3 Ways of Working that Make Companies Re-Think Outdated Last-Mile Delivery Business Models

last mile delivery

Consumers’ demands for speed, flexibility and transparency, as well as companies like Amazon and Alibaba have completely changed e-commerce.

Today, the reality is that if companies don’t offer same-day delivery, the customer service experience will be affected.

This is putting an unprecedented level of pressure on the entire ecosystem, and what used to be a challenge for retailers is now something that many other industries need to take into consideration.

That’s why businesses will need to find alternatives to maximize the use of their resources and fleets in order to build a more sustainable last mile ecosystem.

Unpredictable demand, new consumption patterns and customers’ need for transparency have deeply impacted the delivery world, which means that it’s never been more important to maintain an agile, flexible last-mile delivery ecosystem to gain yourself a competitive advantage.

Control Tower Type of Operations

A key element of a resilient last-mile delivery ecosystem is having access to end-to-end visibility (control tower), the ability to track items at every point at each stage of the delivery and the tools to spot potential issues during the process.

Visibility through live tracking helps businesses respond to major external events and bridge the gap between the control tower and your fleet of drivers.

A successful delivery model means admins need to have an end-to-end overview (plan, schedule, manage) of the deliveries, and lack of control is perhaps one of the most common challenges logistics companies face right now.

Having visibility across your extended supply chain network at every tier enables early warnings about disruptions and issues. An early warning allows you to mitigate supply disruptions before operations and performance are negatively impacted.

Enabling real-time visibility and alerts across multiple tiers requires the right technology and expertise.

A few use cases here would be:

  • An advanced dashboard, which doubles as a “control tower” to help organize all deliveries in one place and have an overview of the entire operations flow.
  • A complete control of deliveries and drivers – think easy planning, assigning and managing orders in a repository which allows businesses to visualize all jobs and automatically assign them to the available drivers, thus creating a transparent order fulfilment cycle.
  • Redefining route optimization by setting up parameters like vehicle capacity, delivery windows and zoning to determine the best way drivers can perform deliveries

The “gig” economy

last mile delivery

While in the past the only decision businesses had to make was whether to use an in-house fleet or an outsourced delivery partner, the reality for many companies today is that they have to manage multiple 3PLs, fleets, and even freelance drivers or contractors.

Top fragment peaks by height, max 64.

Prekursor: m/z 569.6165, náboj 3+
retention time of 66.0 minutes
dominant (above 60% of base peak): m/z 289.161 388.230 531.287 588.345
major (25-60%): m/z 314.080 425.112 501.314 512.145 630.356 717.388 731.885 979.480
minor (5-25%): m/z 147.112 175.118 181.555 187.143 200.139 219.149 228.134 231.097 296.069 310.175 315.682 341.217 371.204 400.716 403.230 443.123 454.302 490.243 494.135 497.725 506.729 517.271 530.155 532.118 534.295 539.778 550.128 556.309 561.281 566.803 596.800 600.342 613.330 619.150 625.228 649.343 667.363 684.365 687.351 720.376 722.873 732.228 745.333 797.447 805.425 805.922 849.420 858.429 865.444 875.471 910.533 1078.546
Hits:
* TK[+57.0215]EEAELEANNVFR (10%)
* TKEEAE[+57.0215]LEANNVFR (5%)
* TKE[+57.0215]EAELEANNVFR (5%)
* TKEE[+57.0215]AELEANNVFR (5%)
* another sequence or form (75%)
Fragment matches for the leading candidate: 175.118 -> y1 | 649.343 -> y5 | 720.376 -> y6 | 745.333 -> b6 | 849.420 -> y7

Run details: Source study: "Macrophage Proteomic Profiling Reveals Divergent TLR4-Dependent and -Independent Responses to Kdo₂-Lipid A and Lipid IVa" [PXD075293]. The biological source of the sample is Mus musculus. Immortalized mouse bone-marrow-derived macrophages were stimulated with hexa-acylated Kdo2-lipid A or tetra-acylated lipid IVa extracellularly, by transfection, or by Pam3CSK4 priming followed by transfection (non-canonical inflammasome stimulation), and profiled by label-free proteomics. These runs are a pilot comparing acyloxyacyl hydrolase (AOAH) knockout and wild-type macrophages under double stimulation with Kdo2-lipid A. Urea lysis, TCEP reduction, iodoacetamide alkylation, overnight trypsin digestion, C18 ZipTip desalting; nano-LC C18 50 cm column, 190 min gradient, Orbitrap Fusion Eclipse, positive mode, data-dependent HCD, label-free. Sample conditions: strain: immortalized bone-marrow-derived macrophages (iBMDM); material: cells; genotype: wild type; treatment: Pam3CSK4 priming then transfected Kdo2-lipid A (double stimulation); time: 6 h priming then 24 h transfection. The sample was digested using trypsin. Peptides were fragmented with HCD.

The current landscape will continue forcing businesses to be open to new ‘hybrid’ logistics model, using a combination of delivery companies, technologies, and distribution partners to serve an increasingly demanding and global customer base.

Let’s look at how Uber and other companies have changed the way services are done these days. The ubiquitous company, which was one of the first tech companies that disrupted how the on-demand industry operates has really opened new doors for similar on-demand services.

One immediate consequence was that the on-demand delivery culture has pushed businesses to adopt different strategies when using tech to close the gap between consumers and services.

This is how the gig economy started booming. Today, in order to cope with the shortage of drivers and the need for flexible fleets that are available based on business demand, the sharing economy will become even more prominent over the next few years that more companies will need to find alternatives to help them create a more flexible logistics infrastructure.

One use case would be during peak seasons or when experiencing large amounts of deliveries; this is when companies find it difficult to manage their delivery operations.

The conclusion is that companies will have to find alternative ways and explore delivery solutions which help them better manage multiple fleets to deliver the optimal delivery experience for their customers.

Data Analytics

last mile delivery

While technology represents the foundation of this entire operation, allowing companies to automate and optimize processes, the data behind every action taken is incredibly valuable to identify potential patterns and forecast a better operational flow for future deliveries.

And this is where technology has always been the medium for such strategic disruptions — with the key performance catalyst being the entire data flow.

Through data, companies can easily identify recurring issues from the exact time when demand is at its peak or throughout the entire process.

This means that each day the system would learn new things that would help the company create better delivery operations in the future.

It’s also important to trace the physical last-mile delivery process to understand its flow and where tech solutions can step in to help.

last mile delivery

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